A fluke, I assumed—not only because of the early hookup, but because certainly the fabled Henry’s Fork would serve up some much bigger fish than that.  And if a 10 inch trout is “much” bigger, then I was not disappointed. Over the course of 3 hours, I landed several more “much” bigger trout and had hookups and LDR’s with even more. Lots of fish. Lots of small fish. That seemed to be the consensus amongst the ranks of the Rangers, although Marck did get into one spot where he was finally served larger portions which was a good thing because he’s a big guy.

Marck’s man-sized Henry’s Fork fish.

It was a beautiful day in the Box, with little to no w#nd and mostly sunny skies. It threatened rain early on but never made good on the threat—not until much later in the day. It was a rather pleasant midday outing for those (Morris) who would be wet-wading because of a lack of waders.  As warm as the day was, I never regretted for an instant that I was clad in a breathable membrane from the chest down. Mid September in the high country means water temps that beg for waders. Morris—remember that for next time, hey what?

A beautiful day in The Box.

Throughout the day we saw several drift boats in the canyon: most were anchored up mid-river, nymphing much more productive water than we reached from the shore. The river wasn’t particularly deep and in many places looked to be wadable across its entire width. However, due to an abbreviated inseam I tend toward not being a real aggressive wader and opted to stay within 30 feet of the bank. That decision kept me dry but also kept me from reaching the multitude of fish that seemed to be laying further out. It was not unlike the buffet line food that, due to the sneeze guard, is just beyond reach.  I didn’t see any large fish being caught by the boat anglers, but they definitely had rights to better water.  After a few hours we all met back up at the limo and made plans to drive downstream to the next destination. We’d heard so much about The Ranch that we expected hoped to improve on our catching.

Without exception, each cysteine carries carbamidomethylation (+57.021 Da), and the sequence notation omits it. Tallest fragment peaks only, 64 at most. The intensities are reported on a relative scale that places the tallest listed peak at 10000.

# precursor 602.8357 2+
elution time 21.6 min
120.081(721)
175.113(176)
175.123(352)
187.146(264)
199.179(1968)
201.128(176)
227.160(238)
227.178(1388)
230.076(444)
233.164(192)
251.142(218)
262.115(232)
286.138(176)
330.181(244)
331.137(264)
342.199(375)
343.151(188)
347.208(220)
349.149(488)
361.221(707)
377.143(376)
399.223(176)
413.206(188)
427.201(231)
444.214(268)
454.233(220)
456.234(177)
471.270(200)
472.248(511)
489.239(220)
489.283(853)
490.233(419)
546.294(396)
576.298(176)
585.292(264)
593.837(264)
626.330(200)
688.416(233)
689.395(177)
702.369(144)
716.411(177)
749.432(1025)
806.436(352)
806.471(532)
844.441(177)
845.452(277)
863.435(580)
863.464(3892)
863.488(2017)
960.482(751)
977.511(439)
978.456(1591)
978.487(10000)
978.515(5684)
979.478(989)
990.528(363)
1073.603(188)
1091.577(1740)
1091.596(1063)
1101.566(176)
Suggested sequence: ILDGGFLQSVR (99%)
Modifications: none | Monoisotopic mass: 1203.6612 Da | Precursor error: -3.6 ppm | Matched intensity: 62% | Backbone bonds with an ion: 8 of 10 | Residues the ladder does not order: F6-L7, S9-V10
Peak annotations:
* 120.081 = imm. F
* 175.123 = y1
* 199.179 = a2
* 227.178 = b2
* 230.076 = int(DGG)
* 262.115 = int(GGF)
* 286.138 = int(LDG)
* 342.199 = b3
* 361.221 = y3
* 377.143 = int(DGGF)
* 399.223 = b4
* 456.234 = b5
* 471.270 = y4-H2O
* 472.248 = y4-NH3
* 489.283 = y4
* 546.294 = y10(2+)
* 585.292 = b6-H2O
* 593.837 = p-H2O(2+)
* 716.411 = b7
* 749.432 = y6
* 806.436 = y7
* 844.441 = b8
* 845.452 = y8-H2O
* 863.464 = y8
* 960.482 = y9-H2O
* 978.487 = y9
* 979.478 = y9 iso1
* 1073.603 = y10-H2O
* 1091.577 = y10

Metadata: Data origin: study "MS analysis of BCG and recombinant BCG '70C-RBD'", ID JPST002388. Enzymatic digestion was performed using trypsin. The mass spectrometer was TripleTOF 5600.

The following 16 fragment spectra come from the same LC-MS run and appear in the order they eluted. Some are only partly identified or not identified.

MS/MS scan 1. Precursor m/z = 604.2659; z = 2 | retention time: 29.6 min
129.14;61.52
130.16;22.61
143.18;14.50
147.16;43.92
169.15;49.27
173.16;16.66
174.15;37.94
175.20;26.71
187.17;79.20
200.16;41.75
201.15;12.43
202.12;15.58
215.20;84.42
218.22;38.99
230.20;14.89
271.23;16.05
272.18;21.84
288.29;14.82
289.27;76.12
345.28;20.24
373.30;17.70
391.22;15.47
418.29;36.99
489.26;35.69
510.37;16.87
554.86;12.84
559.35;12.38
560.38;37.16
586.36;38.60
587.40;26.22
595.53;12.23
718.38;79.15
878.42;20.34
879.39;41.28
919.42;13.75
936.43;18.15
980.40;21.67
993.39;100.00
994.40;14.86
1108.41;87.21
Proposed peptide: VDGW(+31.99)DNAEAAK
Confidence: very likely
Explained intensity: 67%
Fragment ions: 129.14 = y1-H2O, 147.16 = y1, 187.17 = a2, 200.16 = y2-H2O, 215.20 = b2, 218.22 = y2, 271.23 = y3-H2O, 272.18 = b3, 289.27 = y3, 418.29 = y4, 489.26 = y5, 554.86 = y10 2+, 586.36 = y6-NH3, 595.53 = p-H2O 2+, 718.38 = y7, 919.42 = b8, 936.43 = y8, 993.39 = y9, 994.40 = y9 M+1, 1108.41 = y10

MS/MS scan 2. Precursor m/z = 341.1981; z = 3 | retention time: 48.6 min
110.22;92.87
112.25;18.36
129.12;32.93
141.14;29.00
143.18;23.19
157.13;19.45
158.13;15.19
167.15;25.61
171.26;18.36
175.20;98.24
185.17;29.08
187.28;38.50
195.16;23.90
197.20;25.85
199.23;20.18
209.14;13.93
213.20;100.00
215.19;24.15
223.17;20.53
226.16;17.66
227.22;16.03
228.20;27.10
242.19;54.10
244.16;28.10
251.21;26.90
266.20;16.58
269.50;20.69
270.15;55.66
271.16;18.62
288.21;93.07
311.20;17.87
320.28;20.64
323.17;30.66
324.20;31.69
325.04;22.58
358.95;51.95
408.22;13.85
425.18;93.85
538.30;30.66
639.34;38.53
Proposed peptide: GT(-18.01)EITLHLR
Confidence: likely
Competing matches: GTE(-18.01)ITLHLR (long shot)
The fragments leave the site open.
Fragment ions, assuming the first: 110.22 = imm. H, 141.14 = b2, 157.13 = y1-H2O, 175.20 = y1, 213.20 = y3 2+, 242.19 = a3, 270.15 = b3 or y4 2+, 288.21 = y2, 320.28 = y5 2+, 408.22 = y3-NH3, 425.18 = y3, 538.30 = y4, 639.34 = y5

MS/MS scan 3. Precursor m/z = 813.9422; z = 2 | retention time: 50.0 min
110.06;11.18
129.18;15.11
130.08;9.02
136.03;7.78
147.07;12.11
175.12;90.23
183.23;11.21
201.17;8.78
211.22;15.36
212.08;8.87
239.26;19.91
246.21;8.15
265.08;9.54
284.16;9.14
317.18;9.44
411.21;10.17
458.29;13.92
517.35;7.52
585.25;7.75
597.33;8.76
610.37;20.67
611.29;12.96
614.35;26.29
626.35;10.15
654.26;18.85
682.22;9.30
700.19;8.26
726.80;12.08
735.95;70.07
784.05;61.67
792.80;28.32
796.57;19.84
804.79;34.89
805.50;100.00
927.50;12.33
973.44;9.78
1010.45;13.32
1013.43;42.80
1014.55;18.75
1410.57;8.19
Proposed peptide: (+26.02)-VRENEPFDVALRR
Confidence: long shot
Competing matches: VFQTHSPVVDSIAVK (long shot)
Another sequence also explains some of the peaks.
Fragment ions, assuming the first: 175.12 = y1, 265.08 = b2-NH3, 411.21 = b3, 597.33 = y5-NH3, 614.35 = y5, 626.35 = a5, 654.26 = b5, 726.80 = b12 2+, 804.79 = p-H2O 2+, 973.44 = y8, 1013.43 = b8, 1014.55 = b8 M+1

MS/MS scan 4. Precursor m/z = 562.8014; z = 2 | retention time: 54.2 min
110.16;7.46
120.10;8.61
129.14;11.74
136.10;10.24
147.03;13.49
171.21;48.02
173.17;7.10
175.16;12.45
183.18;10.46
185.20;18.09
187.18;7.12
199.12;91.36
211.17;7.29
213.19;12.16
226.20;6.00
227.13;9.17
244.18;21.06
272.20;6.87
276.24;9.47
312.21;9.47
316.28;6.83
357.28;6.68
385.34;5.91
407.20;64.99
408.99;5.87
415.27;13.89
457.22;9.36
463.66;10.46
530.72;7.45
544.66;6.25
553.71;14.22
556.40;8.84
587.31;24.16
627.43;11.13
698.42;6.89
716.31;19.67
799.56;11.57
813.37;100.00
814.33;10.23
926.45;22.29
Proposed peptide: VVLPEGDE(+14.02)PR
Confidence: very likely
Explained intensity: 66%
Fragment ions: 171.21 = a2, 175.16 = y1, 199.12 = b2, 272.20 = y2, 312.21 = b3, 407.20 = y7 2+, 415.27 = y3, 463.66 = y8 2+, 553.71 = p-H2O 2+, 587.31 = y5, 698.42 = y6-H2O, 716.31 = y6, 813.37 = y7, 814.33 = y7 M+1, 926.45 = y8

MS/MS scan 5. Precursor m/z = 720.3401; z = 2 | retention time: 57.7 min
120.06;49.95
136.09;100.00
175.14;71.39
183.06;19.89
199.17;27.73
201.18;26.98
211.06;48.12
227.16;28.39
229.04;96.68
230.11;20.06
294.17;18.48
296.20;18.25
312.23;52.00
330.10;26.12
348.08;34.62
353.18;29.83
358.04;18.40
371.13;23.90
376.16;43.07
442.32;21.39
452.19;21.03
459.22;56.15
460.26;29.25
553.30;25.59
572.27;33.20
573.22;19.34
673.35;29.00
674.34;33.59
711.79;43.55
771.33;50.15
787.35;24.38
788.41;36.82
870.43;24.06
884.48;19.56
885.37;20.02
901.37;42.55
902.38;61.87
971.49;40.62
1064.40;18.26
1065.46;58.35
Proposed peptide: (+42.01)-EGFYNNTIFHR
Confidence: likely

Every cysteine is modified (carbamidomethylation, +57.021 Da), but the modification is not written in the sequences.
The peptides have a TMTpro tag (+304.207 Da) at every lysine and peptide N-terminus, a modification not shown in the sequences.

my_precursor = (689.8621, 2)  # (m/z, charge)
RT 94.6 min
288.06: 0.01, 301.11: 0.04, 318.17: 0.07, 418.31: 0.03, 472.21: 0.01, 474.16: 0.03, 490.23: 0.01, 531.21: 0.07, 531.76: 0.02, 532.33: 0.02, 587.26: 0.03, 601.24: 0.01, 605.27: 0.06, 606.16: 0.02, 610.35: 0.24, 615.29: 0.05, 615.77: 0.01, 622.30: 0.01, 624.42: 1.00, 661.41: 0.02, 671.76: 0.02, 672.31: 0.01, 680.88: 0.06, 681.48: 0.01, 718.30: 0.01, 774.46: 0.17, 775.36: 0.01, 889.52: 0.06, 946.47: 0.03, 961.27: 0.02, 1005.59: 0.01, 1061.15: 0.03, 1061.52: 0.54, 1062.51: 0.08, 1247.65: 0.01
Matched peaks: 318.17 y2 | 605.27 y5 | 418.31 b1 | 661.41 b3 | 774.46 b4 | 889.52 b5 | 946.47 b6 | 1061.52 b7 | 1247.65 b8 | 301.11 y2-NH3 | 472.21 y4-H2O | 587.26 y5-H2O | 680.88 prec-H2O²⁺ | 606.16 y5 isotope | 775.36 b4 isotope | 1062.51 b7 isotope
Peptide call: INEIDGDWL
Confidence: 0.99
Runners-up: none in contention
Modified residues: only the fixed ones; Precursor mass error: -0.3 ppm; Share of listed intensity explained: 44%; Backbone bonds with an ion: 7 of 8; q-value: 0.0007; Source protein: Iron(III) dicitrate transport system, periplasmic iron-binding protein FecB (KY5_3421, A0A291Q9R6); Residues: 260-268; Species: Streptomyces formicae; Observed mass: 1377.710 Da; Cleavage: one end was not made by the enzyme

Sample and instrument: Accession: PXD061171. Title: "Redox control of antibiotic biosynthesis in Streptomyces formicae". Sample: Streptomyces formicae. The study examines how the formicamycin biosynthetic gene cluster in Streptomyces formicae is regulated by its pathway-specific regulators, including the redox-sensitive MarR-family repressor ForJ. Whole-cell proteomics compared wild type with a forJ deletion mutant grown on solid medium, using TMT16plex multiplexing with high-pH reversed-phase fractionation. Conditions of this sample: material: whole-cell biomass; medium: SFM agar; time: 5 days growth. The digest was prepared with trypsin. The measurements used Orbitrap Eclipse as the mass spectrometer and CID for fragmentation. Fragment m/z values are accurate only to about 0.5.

Welcome to The Ranch.

Harriman State Park is a vast expanse of former private ranch land through which the Henry’s Fork gently meanders. Although strange and new waters to us, there are places where it reminded me very much of the Firehole, albeit with cattle along its banks rather than bison. Beautiful country for sure, and how fortunate that the land became public domain so that anglers like us could enjoy it’s generous fishing get our asses handed to us in short order.

Those are cattle, not bison.

No sooner had we rigged up when the sky turned dark and ominous clouds moved in quickly from the south. No worries—the fishing was sure to be so bountiful that a little thunderstorm wouldn’t deter us. We spread out and began to fish.  Immediately what stood out was just how shallow the water was—no more than shin deep—and just how many weeds there were. Each cast and retrieve was followed by weed-removal. I believe if you measured carefully the ratio was 4:1 weeds to water. One does not go to a buffet for salad.

Fishing for salad on the leading edge of a storm.

We weren’t on the water more than 20 minutes when it began to rain: a heavy, soaking downpour that had us drenched within 2 minutes of the initial cloudburst.  We dug in our heels, fought through the storm like mountain men and caught many large fish quickly retreated to the car without a single one of us hooking a fish. We acknowledged that we’d hit the wrong part of the river through The Ranch. It had to be much better elsewhere, and had we not fished all day already we’d have sought out other sections of The Ranch in which to angle.  However, we wanted to get back to Victor in time to watch the Seahawks put the hurt on the 49ers, so we pointed the Ranger Limo south.

Seattle Fish Hawks.

Put a Henry’s Fork in us, we were done—for now, anyway. We’ll return to explore further stretches of this beautiful river. After all, buffets always have a way of getting you to come back for more.